MARYSVILLE — Four years ago, Harrison Wolff couldn’t have seen himself where he is today.
Wolff was addicted to alcohol and going to a treatment program for help.
“I was on the liver transplant list,” he said. “I had nothing to my name.”
Today, he is four years sober. He has a wife and kid. He bought a house. And he coaches CrossFit, a job he calls his “dream.”
Wolff leads a class three times a week at Remedy Athletics in Marysville for people recovering from substance use disorder to work out and meet people with similar experiences — at no cost.
The only requirement is 24 hours of sobriety.
Whether someone is behind on bills, spending money on court payments or treatment, looking for a job or just out of money, Wolff doesn’t want to make people pay.
“When you get out of treatment or you’re newly sober, you don’t have money,” Wolff said.
At the start of a Remedy Recovery CrossFit practice, participants stand in a circle to say their name and the date they began their sobriety. Attendees come from around the county. Some have several years under their belt, with others only having a few weeks or months.
The camaraderie between the athletes is clear. Attendees high-five and fist-bump each other throughout the one-hour practice. Some give each other tips on their weightlifting form, while others, still out of breath from their own workout, cheer people on for finishing a hard set.
Wolff floats around the room, guiding his students through the moves, correcting mistakes when he sees them.
He began teaching the class earlier this year after inheriting it from another coach.
He went through a treatment program at Northpoint in Edmonds. There, the program integrated CrossFit in the process.
Wolff didn’t like it at first because of a stigma that CrossFit is dangerous. But over time, he began to understand the fundamentals and how to work out safely.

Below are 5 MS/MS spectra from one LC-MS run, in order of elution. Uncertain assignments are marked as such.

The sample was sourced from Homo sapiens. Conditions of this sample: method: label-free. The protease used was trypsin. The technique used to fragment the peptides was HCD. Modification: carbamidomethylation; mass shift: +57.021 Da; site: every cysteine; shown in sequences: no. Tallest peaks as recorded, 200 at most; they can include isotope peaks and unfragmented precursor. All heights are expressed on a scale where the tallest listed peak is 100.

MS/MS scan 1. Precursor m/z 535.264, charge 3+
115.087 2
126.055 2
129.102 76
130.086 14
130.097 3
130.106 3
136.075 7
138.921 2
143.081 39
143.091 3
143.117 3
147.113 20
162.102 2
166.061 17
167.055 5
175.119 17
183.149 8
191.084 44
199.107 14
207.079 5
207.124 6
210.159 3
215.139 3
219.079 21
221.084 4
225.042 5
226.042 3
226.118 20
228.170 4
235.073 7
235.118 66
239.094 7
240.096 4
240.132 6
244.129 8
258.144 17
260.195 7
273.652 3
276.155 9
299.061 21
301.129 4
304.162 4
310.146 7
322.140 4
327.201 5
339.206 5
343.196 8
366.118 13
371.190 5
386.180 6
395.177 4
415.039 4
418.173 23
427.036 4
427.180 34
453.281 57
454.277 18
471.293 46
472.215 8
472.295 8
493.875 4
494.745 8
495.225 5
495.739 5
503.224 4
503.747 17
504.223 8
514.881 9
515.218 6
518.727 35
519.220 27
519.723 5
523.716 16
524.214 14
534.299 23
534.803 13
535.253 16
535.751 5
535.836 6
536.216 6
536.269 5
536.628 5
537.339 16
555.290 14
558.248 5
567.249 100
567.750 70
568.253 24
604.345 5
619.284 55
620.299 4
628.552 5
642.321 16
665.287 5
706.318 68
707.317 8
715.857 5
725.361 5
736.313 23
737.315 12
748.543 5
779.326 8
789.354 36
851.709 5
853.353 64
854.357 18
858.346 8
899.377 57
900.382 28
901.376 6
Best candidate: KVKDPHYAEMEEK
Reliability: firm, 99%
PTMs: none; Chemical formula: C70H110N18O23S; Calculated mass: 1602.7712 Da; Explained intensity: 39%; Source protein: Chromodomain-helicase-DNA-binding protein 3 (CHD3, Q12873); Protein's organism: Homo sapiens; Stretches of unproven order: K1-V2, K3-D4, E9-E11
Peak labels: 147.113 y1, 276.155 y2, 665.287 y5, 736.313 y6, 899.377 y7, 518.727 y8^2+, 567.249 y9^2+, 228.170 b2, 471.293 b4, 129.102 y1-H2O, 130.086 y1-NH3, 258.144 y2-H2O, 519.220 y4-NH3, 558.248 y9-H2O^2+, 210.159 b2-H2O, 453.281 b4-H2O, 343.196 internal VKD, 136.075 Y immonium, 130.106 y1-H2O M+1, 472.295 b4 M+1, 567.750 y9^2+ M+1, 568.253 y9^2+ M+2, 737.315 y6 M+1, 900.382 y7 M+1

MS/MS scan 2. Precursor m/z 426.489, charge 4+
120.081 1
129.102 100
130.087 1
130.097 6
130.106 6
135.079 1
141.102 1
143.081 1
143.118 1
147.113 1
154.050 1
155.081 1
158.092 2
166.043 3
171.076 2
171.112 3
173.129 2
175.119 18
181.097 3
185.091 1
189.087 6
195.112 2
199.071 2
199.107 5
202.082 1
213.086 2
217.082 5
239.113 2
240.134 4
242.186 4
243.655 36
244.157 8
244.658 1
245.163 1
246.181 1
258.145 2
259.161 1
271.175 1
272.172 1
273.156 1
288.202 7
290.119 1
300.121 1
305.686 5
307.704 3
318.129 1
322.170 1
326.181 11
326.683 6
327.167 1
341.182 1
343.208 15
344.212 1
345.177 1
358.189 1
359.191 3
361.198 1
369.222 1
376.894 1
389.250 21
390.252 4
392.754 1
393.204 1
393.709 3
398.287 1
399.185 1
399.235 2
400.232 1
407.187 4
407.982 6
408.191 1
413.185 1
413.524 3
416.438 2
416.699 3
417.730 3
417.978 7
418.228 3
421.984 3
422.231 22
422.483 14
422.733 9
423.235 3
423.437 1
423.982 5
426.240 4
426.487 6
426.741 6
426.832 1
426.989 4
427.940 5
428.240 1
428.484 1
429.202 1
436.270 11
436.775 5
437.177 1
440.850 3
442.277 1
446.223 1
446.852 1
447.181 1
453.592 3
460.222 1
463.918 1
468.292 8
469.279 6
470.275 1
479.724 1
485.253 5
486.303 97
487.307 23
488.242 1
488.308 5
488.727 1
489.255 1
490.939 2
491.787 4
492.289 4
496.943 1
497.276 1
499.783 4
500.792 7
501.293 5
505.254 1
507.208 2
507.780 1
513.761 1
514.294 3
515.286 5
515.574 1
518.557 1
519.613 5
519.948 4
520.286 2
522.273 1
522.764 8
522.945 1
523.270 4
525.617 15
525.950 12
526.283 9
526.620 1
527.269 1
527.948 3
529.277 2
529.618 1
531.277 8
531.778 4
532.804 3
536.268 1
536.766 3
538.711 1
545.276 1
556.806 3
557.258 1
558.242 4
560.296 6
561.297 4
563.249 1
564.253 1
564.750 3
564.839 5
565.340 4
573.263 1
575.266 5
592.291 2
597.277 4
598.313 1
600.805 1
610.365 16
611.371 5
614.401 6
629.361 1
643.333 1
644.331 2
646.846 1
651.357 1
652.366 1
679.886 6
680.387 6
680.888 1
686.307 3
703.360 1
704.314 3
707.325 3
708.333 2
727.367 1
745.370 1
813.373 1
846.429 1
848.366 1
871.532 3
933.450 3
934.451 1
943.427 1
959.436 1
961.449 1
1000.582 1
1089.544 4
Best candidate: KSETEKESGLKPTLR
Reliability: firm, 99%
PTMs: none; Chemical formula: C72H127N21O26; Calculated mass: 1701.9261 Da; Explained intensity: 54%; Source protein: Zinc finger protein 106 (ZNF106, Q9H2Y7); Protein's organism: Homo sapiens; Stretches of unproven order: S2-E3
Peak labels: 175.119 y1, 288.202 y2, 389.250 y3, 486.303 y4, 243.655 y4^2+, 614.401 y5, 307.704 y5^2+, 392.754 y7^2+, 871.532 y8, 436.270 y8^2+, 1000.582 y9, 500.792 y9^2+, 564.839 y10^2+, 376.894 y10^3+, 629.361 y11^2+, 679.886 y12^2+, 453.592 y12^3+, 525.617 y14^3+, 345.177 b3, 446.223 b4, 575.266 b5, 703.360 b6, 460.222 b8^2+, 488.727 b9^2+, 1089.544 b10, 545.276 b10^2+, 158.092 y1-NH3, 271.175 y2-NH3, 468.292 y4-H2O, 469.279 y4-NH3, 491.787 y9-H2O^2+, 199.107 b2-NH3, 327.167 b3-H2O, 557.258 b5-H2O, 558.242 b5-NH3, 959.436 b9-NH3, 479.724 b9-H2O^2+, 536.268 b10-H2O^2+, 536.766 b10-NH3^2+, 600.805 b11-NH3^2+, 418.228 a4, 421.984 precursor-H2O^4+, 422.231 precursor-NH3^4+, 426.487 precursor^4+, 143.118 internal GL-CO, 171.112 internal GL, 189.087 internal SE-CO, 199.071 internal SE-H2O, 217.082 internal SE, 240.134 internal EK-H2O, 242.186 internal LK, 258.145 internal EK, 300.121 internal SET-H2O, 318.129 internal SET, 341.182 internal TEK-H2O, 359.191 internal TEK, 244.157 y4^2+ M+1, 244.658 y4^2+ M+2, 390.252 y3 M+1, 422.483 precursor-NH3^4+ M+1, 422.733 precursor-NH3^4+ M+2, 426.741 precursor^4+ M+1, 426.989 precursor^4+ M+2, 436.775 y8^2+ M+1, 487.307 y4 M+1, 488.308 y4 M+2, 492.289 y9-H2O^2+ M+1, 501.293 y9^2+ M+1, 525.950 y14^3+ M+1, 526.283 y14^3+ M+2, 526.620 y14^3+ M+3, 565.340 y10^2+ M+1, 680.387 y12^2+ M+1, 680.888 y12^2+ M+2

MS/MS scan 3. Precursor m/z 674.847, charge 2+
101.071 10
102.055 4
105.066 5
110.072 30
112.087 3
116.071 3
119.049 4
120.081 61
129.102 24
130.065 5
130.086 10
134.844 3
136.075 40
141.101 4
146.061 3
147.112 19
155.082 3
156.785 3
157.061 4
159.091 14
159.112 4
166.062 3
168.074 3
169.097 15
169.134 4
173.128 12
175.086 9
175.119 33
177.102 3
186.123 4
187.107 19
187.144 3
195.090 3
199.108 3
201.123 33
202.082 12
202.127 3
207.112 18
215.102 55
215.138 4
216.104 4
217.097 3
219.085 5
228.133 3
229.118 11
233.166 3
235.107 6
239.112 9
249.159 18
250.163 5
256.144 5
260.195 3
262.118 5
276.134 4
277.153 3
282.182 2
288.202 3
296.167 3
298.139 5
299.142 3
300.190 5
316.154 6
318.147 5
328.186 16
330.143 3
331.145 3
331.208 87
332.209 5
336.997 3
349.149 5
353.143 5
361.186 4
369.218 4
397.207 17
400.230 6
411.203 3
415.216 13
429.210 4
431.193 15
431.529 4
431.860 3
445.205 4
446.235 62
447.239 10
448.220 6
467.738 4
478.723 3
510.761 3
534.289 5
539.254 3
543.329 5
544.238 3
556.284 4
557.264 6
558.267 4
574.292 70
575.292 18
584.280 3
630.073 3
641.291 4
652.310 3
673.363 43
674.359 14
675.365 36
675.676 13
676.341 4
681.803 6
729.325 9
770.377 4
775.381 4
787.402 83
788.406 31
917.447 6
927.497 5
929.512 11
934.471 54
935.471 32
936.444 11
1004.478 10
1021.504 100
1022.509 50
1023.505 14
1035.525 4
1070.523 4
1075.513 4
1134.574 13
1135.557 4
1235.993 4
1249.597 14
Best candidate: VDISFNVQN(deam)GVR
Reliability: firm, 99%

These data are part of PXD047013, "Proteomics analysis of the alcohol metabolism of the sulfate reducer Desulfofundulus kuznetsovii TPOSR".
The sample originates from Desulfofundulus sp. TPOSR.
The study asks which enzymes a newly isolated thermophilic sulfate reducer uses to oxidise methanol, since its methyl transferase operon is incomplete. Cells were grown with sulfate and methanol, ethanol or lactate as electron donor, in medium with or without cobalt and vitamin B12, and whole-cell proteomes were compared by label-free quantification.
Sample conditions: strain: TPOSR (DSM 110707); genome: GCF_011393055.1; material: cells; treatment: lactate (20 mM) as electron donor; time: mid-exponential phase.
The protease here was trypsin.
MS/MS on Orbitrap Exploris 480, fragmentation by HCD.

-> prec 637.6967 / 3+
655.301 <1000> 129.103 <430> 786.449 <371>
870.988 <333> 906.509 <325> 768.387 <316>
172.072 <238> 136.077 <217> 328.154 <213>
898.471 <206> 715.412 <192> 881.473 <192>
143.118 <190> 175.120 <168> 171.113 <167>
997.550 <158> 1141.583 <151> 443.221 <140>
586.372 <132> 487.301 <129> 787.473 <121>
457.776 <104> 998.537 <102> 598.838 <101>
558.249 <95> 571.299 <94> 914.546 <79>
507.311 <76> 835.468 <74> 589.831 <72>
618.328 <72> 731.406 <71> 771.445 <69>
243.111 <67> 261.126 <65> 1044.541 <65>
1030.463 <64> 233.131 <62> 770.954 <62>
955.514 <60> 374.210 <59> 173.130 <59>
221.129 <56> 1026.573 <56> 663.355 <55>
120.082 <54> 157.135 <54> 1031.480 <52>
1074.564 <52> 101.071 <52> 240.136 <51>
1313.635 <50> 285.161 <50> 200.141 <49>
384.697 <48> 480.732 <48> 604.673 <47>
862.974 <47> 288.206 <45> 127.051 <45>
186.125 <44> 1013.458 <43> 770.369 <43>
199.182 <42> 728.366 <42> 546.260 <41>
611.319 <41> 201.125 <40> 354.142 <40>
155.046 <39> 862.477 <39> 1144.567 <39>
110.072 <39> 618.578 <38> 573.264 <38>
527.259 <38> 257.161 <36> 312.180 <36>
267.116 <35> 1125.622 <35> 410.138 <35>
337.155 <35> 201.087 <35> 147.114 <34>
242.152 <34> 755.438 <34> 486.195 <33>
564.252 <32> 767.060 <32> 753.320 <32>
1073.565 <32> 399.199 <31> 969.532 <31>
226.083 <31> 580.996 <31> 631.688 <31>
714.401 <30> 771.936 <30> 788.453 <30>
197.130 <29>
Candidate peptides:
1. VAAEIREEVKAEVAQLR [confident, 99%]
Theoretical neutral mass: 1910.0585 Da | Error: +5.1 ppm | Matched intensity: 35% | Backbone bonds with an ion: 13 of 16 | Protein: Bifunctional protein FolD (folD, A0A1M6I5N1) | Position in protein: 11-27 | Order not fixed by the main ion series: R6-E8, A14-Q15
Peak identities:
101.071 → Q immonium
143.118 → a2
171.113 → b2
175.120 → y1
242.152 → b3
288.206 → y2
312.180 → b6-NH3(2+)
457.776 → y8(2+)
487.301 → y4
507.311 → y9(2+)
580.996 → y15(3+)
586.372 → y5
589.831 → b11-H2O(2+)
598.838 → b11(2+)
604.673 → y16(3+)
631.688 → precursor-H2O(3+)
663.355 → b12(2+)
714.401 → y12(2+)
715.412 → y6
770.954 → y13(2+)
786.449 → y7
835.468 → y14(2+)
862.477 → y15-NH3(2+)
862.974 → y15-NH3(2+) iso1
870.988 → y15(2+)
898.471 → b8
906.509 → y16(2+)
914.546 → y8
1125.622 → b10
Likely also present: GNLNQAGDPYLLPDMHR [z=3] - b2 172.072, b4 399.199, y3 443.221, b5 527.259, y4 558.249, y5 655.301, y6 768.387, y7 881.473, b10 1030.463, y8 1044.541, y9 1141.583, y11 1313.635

“As soon as I got out of treatment, I went and found a CrossFit gym,” he said. “Ever since then, it’s changed my life.”
When Wolff started teaching, he only saw one or two people per class. This month, he’s seeing record numbers of people joining. His class record is 19.
Wolff used donations to print out flyers and business cards promoting the class. Word of mouth has been the driver of attendance and donations, he said.
Sarah Sewares has been attending the classes since Wolff started. On some days, it was just the two of them.
Sewares has transformed since starting the classes. In January, she had just given birth to her child and was trying to maintain her sobriety.
The classes have taught her discipline, she said. Since starting, she has lost over 60 pounds.
CrossFit is intense, Wolff said. It combines weightlifting and cardio at high intensity paces and intervals.
A lot of people don’t stick around for that reason. But those who do get stronger and improve their mental health and confidence, Wolff said.
“When I first got sober, I didn’t want to go to meetings, I wasn’t confident enough in my own skin,” he said.
But the feeling of accomplishment after completing a difficult workout is rewarding and gives the participants a sense of pride, he said.
Cecilia Jones tried out other CrossFit gyms before going to Remedy Athletics. No one supported her like Wolff and his fellow coaches.
Since going to the Remedy Recovery sessions, she has been able to compete in weightlifting competitions through the gym.
Unlike past experiences, the coaches here believed in her, Jones said.
Wolff said helping people get sober and stay sober helps his own journey.
“There’s all these things you can do just by showing up and working out and working a 12-step program,” he said.
Once the hour is up and the practice is over, Wolff and his athletes often take a walk around the block. It is their way of cooling down after a tough practice and talking about something other than CrossFit. On the sidewalk under the street lamps, the attendees laugh with each other, their energy high after the intense workout.
Wolff has big aspirations for Remedy Recovery. The class was approved to become a nonprofit last week. Now, tax-exempt donations and grants will keep the business afloat.
At some point, he wants his own building. There, he can lead his own recovery meetings. He also wants to incorporate nutrition and teach people about meal planning.
“Getting sober, you need nutrients and CrossFit burns a lot out of your body,” he said.
Ideally, his building would have 24-hour access, he said, to help people at any time.
“If I can give as much passion that I hold into one of them,” Wolff said, “then I know that I’ve done my job.”
Interested in joining?
Remedy Athletics is located at 1528 3rd St. in Marysville. Remedy Recovery meets on Tuesdays, Wednesdays and Fridays from 6:30 to 7:30 p.m. Donations are welcome.